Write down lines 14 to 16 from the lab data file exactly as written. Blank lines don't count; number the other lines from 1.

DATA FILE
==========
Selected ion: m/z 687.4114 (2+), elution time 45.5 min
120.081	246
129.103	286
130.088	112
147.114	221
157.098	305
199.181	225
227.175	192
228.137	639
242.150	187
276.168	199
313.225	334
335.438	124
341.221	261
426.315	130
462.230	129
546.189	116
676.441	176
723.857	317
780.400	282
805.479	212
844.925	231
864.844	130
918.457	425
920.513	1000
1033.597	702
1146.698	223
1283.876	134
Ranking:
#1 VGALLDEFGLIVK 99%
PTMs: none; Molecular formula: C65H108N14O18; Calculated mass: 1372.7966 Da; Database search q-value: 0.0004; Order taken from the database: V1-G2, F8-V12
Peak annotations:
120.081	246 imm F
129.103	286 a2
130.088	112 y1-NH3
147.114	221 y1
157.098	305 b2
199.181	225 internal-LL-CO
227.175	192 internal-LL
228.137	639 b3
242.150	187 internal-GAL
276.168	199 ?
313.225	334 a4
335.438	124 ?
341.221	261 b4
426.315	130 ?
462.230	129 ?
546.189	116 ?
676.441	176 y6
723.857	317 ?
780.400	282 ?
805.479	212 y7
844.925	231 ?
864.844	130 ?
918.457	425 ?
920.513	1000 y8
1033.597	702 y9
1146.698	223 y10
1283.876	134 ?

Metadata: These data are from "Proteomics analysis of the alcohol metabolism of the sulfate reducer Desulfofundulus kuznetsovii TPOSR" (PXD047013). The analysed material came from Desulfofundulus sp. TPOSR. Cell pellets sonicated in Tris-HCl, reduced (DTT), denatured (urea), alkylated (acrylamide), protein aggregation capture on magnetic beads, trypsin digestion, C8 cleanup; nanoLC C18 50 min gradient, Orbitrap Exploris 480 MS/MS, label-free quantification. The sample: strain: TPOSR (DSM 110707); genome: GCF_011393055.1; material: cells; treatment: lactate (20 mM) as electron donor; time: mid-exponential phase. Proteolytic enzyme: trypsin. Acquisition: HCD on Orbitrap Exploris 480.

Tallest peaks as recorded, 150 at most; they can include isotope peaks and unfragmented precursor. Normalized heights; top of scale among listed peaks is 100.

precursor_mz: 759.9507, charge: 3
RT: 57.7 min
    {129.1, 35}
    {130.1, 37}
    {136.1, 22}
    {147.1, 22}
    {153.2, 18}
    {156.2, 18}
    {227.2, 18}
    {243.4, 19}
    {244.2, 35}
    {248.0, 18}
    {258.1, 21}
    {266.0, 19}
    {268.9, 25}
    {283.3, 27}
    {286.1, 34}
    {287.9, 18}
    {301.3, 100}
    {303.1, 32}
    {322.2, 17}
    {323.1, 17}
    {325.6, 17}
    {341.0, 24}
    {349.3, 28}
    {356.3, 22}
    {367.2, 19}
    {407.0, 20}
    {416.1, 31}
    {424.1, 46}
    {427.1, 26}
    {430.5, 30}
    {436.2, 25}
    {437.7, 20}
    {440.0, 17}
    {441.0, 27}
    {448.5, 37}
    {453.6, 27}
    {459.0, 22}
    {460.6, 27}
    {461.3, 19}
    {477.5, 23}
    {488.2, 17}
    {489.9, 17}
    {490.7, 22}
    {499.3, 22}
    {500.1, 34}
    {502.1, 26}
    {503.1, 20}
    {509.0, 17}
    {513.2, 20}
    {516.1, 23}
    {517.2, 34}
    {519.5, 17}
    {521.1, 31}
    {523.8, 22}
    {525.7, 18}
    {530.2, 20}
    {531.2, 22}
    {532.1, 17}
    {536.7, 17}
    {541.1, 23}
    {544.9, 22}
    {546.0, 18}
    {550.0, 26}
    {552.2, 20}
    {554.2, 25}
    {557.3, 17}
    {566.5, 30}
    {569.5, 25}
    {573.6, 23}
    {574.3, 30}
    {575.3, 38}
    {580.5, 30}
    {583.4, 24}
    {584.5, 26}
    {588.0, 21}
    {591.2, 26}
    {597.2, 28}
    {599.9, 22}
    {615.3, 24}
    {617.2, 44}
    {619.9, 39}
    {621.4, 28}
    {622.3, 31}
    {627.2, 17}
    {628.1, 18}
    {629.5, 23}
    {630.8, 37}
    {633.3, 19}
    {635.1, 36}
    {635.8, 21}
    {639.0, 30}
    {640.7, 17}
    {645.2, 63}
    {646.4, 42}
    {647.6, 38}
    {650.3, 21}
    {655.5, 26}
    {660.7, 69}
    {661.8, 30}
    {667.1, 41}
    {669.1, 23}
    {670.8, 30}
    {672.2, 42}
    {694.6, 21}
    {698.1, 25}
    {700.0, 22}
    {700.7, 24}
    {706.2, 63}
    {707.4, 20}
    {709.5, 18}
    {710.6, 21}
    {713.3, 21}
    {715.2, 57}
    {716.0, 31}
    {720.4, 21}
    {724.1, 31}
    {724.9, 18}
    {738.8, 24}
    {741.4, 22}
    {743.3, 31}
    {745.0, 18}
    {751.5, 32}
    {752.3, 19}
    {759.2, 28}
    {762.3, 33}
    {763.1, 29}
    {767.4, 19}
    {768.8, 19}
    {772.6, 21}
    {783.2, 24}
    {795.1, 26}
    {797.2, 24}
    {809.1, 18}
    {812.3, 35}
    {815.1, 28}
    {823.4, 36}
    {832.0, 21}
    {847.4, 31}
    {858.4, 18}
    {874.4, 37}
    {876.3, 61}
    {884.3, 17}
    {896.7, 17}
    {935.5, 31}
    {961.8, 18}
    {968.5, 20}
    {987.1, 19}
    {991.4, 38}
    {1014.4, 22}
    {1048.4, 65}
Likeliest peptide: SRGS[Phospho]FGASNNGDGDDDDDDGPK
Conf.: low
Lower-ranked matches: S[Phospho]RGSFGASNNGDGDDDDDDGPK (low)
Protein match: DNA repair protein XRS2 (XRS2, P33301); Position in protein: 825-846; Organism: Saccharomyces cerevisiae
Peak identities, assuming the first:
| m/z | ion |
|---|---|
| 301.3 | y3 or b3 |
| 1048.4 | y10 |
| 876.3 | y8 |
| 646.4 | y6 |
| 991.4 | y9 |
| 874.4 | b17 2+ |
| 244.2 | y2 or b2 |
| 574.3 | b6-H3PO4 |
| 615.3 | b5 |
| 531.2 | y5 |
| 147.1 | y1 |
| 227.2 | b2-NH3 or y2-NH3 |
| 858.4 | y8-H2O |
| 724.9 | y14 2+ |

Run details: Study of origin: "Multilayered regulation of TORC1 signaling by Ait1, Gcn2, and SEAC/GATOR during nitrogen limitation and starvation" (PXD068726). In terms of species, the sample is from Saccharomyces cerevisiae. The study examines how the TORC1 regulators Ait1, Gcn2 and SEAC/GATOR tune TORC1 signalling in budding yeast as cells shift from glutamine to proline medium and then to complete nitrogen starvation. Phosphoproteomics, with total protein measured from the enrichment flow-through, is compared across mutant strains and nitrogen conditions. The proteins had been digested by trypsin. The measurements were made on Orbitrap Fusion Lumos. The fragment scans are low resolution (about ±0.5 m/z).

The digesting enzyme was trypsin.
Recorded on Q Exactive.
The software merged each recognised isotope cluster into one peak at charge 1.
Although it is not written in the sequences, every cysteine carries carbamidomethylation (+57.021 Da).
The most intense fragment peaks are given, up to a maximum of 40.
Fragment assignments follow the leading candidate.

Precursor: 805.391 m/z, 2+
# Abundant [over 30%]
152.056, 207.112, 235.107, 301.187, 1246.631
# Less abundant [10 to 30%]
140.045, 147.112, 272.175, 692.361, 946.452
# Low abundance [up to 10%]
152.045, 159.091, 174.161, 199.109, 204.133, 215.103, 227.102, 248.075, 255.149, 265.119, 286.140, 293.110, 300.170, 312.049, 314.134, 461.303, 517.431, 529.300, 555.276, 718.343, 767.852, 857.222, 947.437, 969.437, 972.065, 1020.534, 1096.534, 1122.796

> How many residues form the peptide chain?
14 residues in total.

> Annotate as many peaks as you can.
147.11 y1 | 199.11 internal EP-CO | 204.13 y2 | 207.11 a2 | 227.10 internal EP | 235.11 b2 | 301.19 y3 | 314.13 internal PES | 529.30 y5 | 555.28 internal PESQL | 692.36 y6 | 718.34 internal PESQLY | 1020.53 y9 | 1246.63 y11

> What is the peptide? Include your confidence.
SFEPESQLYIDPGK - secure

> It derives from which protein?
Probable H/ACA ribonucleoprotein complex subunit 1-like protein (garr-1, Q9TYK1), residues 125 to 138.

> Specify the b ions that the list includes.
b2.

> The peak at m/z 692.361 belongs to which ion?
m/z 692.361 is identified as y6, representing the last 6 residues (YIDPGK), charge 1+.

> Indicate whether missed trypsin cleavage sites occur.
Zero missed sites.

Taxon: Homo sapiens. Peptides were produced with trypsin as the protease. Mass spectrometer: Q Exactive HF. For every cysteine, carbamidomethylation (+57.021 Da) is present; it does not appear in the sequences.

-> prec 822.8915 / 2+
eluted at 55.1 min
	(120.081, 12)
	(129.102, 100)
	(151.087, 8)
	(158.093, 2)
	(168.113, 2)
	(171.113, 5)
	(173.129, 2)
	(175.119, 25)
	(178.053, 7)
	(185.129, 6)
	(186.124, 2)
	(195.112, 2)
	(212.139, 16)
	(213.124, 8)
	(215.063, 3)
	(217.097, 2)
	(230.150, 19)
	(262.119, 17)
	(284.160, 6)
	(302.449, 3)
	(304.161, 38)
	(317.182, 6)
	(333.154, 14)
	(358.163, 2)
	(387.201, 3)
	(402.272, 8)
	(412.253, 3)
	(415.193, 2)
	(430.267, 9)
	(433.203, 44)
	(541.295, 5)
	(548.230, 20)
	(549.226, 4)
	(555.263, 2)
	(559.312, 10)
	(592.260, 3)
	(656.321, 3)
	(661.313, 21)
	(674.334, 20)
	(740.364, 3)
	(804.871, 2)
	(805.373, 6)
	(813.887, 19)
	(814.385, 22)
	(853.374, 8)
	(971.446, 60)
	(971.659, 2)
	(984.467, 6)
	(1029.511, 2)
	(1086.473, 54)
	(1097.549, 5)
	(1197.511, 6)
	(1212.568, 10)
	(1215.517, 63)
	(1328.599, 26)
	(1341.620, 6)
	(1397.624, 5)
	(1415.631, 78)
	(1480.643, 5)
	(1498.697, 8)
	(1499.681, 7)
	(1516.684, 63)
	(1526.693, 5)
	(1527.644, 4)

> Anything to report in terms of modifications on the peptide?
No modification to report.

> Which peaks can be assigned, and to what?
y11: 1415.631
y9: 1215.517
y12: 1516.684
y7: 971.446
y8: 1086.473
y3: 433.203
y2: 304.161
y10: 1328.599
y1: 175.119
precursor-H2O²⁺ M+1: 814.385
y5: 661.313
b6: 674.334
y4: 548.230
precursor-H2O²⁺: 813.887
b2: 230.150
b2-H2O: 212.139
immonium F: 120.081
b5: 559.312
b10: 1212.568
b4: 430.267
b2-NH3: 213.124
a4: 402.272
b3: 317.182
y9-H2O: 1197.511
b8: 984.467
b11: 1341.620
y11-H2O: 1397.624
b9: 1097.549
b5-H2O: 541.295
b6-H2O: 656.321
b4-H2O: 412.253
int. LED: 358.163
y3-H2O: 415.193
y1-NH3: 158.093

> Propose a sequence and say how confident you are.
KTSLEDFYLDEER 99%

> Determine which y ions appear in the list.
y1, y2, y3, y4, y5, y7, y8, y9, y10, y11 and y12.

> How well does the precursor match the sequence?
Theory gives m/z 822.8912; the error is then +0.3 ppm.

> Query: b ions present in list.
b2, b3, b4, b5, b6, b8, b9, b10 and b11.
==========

341.221	261
426.315	130
462.230	129